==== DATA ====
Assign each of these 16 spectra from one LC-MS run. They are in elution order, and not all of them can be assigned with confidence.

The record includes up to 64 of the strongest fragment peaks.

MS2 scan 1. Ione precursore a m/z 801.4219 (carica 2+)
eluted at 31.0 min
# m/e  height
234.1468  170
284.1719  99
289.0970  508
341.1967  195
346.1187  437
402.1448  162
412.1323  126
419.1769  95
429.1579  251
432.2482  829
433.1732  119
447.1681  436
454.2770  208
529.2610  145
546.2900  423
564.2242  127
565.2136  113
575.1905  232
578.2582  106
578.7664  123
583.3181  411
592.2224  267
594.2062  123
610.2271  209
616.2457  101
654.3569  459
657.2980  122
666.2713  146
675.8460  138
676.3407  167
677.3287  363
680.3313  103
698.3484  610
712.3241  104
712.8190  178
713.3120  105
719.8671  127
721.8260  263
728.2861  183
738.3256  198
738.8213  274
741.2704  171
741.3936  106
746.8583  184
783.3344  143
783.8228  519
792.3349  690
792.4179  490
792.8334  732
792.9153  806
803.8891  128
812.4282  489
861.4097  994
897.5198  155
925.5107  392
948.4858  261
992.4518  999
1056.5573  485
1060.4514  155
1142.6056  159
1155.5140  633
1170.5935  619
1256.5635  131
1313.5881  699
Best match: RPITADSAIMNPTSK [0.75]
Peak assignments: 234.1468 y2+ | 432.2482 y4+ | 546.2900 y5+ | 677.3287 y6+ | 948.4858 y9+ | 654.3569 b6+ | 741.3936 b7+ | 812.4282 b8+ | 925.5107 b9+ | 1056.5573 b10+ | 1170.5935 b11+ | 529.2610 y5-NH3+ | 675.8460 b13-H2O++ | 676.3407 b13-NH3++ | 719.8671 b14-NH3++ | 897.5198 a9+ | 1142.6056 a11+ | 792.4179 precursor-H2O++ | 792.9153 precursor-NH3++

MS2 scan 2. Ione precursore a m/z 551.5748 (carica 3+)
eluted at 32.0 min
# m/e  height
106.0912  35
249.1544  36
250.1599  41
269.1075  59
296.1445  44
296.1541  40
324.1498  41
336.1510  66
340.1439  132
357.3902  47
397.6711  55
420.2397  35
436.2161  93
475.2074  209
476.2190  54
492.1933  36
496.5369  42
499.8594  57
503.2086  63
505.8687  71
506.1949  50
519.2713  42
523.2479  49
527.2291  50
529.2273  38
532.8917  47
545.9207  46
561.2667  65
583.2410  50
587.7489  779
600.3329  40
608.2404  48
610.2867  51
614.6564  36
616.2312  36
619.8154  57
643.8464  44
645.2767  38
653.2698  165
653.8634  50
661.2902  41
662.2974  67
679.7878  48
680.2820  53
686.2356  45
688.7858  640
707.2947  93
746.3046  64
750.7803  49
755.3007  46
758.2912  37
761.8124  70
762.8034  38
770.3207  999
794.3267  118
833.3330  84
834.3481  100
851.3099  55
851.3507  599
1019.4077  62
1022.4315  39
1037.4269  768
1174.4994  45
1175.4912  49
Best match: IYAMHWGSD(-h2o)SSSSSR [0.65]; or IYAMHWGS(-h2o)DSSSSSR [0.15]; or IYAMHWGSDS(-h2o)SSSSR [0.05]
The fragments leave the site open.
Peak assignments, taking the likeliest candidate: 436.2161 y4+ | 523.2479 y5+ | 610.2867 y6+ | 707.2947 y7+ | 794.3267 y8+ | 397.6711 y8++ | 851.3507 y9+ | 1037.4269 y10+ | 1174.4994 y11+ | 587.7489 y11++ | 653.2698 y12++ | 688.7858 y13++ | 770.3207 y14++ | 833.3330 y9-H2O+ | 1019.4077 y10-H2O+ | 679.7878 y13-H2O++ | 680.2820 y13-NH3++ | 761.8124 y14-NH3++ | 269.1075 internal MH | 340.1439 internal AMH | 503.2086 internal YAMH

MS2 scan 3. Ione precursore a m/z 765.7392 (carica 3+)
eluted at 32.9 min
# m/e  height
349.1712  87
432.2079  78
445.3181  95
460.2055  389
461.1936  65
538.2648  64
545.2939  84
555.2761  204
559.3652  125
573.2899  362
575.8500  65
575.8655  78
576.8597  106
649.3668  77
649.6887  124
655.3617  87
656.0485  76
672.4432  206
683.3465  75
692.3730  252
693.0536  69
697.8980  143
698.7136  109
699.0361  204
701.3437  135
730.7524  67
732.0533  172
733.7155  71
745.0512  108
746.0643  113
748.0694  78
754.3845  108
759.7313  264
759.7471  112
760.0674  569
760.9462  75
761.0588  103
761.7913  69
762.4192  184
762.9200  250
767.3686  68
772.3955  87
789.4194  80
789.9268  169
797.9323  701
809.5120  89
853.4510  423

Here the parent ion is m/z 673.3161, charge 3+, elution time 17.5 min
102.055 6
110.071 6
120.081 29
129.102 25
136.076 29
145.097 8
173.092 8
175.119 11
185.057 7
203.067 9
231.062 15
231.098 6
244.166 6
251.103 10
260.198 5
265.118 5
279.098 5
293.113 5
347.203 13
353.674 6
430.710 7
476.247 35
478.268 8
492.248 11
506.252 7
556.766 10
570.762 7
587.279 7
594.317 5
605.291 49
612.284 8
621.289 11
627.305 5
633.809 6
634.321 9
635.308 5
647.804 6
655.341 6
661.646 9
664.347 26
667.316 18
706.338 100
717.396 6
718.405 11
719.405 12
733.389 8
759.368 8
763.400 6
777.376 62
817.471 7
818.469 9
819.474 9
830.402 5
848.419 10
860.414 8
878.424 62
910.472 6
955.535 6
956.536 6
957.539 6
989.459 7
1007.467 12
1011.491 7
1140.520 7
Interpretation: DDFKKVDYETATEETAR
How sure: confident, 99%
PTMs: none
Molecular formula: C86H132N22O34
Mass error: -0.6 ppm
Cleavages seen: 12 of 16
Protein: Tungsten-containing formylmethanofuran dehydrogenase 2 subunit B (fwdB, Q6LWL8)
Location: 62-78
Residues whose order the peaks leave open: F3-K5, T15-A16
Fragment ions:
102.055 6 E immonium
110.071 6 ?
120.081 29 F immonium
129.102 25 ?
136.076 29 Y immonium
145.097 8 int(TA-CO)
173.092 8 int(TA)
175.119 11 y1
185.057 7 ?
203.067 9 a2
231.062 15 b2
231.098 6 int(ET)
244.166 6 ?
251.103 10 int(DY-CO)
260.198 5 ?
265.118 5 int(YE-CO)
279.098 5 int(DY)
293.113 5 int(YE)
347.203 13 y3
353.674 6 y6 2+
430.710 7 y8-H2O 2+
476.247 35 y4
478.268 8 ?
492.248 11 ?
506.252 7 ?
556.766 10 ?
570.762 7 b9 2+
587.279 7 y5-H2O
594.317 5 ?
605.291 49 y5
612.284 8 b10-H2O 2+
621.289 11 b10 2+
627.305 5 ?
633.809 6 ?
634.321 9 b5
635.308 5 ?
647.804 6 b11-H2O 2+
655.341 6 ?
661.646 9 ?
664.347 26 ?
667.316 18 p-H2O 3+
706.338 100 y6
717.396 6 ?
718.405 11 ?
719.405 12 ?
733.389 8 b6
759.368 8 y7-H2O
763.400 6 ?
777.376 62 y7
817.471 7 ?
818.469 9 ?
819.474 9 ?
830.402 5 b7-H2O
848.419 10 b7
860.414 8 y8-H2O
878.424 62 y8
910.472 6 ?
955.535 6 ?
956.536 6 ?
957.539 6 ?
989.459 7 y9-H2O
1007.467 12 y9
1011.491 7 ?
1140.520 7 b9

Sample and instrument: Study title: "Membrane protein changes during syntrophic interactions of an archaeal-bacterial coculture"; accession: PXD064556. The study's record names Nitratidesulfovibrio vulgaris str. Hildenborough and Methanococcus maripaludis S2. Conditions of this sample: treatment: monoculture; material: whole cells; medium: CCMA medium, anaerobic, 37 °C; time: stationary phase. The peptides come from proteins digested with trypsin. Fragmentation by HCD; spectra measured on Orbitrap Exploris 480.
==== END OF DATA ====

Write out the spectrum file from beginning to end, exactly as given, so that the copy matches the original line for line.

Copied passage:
Assign each of these 16 spectra from one LC-MS run. They are in elution order, and not all of them can be assigned with confidence.

The record includes up to 64 of the strongest fragment peaks.

MS2 scan 1. Ione precursore a m/z 801.4219 (carica 2+)
eluted at 31.0 min
# m/e  height
234.1468  170
284.1719  99
289.0970  508
341.1967  195
346.1187  437
402.1448  162
412.1323  126
419.1769  95
429.1579  251
432.2482  829
433.1732  119
447.1681  436
454.2770  208
529.2610  145
546.2900  423
564.2242  127
565.2136  113
575.1905  232
578.2582  106
578.7664  123
583.3181  411
592.2224  267
594.2062  123
610.2271  209
616.2457  101
654.3569  459
657.2980  122
666.2713  146
675.8460  138
676.3407  167
677.3287  363
680.3313  103
698.3484  610
712.3241  104
712.8190  178
713.3120  105
719.8671  127
721.8260  263
728.2861  183
738.3256  198
738.8213  274
741.2704  171
741.3936  106
746.8583  184
783.3344  143
783.8228  519
792.3349  690
792.4179  490
792.8334  732
792.9153  806
803.8891  128
812.4282  489
861.4097  994
897.5198  155
925.5107  392
948.4858  261
992.4518  999
1056.5573  485
1060.4514  155
1142.6056  159
1155.5140  633
1170.5935  619
1256.5635  131
1313.5881  699
Best match: RPITADSAIMNPTSK [0.75]
Peak assignments: 234.1468 y2+ | 432.2482 y4+ | 546.2900 y5+ | 677.3287 y6+ | 948.4858 y9+ | 654.3569 b6+ | 741.3936 b7+ | 812.4282 b8+ | 925.5107 b9+ | 1056.5573 b10+ | 1170.5935 b11+ | 529.2610 y5-NH3+ | 675.8460 b13-H2O++ | 676.3407 b13-NH3++ | 719.8671 b14-NH3++ | 897.5198 a9+ | 1142.6056 a11+ | 792.4179 precursor-H2O++ | 792.9153 precursor-NH3++

MS2 scan 2. Ione precursore a m/z 551.5748 (carica 3+)
eluted at 32.0 min
# m/e  height
106.0912  35
249.1544  36
250.1599  41
269.1075  59
296.1445  44
296.1541  40
324.1498  41
336.1510  66
340.1439  132
357.3902  47
397.6711  55
420.2397  35
436.2161  93
475.2074  209
476.2190  54
492.1933  36
496.5369  42
499.8594  57
503.2086  63
505.8687  71
506.1949  50
519.2713  42
523.2479  49
527.2291  50
529.2273  38
532.8917  47
545.9207  46
561.2667  65
583.2410  50
587.7489  779
600.3329  40
608.2404  48
610.2867  51
614.6564  36
616.2312  36
619.8154  57
643.8464  44
645.2767  38
653.2698  165
653.8634  50
661.2902  41
662.2974  67
679.7878  48
680.2820  53
686.2356  45
688.7858  640
707.2947  93
746.3046  64
750.7803  49
755.3007  46
758.2912  37
761.8124  70
762.8034  38
770.3207  999
794.3267  118
833.3330  84
834.3481  100
851.3099  55
851.3507  599
1019.4077  62
1022.4315  39
1037.4269  768
1174.4994  45
1175.4912  49
Best match: IYAMHWGSD(-h2o)SSSSSR [0.65]; or IYAMHWGS(-h2o)DSSSSSR [0.15]; or IYAMHWGSDS(-h2o)SSSSR [0.05]
The fragments leave the site open.
Peak assignments, taking the likeliest candidate: 436.2161 y4+ | 523.2479 y5+ | 610.2867 y6+ | 707.2947 y7+ | 794.3267 y8+ | 397.6711 y8++ | 851.3507 y9+ | 1037.4269 y10+ | 1174.4994 y11+ | 587.7489 y11++ | 653.2698 y12++ | 688.7858 y13++ | 770.3207 y14++ | 833.3330 y9-H2O+ | 1019.4077 y10-H2O+ | 679.7878 y13-H2O++ | 680.2820 y13-NH3++ | 761.8124 y14-NH3++ | 269.1075 internal MH | 340.1439 internal AMH | 503.2086 internal YAMH

MS2 scan 3. Ione precursore a m/z 765.7392 (carica 3+)
eluted at 32.9 min
# m/e  height
349.1712  87
432.2079  78
445.3181  95
460.2055  389
461.1936  65
538.2648  64
545.2939  84
555.2761  204
559.3652  125
573.2899  362
575.8500  65
575.8655  78
576.8597  106
649.3668  77
649.6887  124
655.3617  87
656.0485  76
672.4432  206
683.3465  75
692.3730  252
693.0536  69
697.8980  143
698.7136  109
699.0361  204
701.3437  135
730.7524  67
732.0533  172
733.7155  71
745.0512  108
746.0643  113
748.0694  78
754.3845  108
759.7313  264
759.7471  112
760.0674  569
760.9462  75
761.0588  103
761.7913  69
762.4192  184
762.9200  250
767.3686  68
772.3955  87
789.4194  80
789.9268  169
797.9323  701
809.5120  89
853.4510  423

Here the parent ion is m/z 673.3161, charge 3+, elution time 17.5 min
102.055 6
110.071 6
120.081 29
129.102 25
136.076 29
145.097 8
173.092 8
175.119 11
185.057 7
203.067 9
231.062 15
231.098 6
244.166 6
251.103 10
260.198 5
265.118 5
279.098 5
293.113 5
347.203 13
353.674 6
430.710 7
476.247 35
478.268 8
492.248 11
506.252 7
556.766 10
570.762 7
587.279 7
594.317 5
605.291 49
612.284 8
621.289 11
627.305 5
633.809 6
634.321 9
635.308 5
647.804 6
655.341 6
661.646 9
664.347 26
667.316 18
706.338 100
717.396 6
718.405 11
719.405 12
733.389 8
759.368 8
763.400 6
777.376 62
817.471 7
818.469 9
819.474 9
830.402 5
848.419 10
860.414 8
878.424 62
910.472 6
955.535 6
956.536 6
957.539 6
989.459 7
1007.467 12
1011.491 7
1140.520 7
Interpretation: DDFKKVDYETATEETAR
How sure: confident, 99%
PTMs: none
Molecular formula: C86H132N22O34
Mass error: -0.6 ppm
Cleavages seen: 12 of 16
Protein: Tungsten-containing formylmethanofuran dehydrogenase 2 subunit B (fwdB, Q6LWL8)
Location: 62-78
Residues whose order the peaks leave open: F3-K5, T15-A16
Fragment ions:
102.055 6 E immonium
110.071 6 ?
120.081 29 F immonium
129.102 25 ?
136.076 29 Y immonium
145.097 8 int(TA-CO)
173.092 8 int(TA)
175.119 11 y1
185.057 7 ?
203.067 9 a2
231.062 15 b2
231.098 6 int(ET)
244.166 6 ?
251.103 10 int(DY-CO)
260.198 5 ?
265.118 5 int(YE-CO)
279.098 5 int(DY)
293.113 5 int(YE)
347.203 13 y3
353.674 6 y6 2+
430.710 7 y8-H2O 2+
476.247 35 y4
478.268 8 ?
492.248 11 ?
506.252 7 ?
556.766 10 ?
570.762 7 b9 2+
587.279 7 y5-H2O
594.317 5 ?
605.291 49 y5
612.284 8 b10-H2O 2+
621.289 11 b10 2+
627.305 5 ?
633.809 6 ?
634.321 9 b5
635.308 5 ?
647.804 6 b11-H2O 2+
655.341 6 ?
661.646 9 ?
664.347 26 ?
667.316 18 p-H2O 3+
706.338 100 y6
717.396 6 ?
718.405 11 ?
719.405 12 ?
733.389 8 b6
759.368 8 y7-H2O
763.400 6 ?
777.376 62 y7
817.471 7 ?
818.469 9 ?
819.474 9 ?
830.402 5 b7-H2O
848.419 10 b7
860.414 8 y8-H2O
878.424 62 y8
910.472 6 ?
955.535 6 ?
956.536 6 ?
957.539 6 ?
989.459 7 y9-H2O
1007.467 12 y9
1011.491 7 ?
1140.520 7 b9

Sample and instrument: Study title: "Membrane protein changes during syntrophic interactions of an archaeal-bacterial coculture"; accession: PXD064556. The study's record names Nitratidesulfovibrio vulgaris str. Hildenborough and Methanococcus maripaludis S2. Conditions of this sample: treatment: monoculture; material: whole cells; medium: CCMA medium, anaerobic, 37 °C; time: stationary phase. The peptides come from proteins digested with trypsin. Fragmentation by HCD; spectra measured on Orbitrap Exploris 480.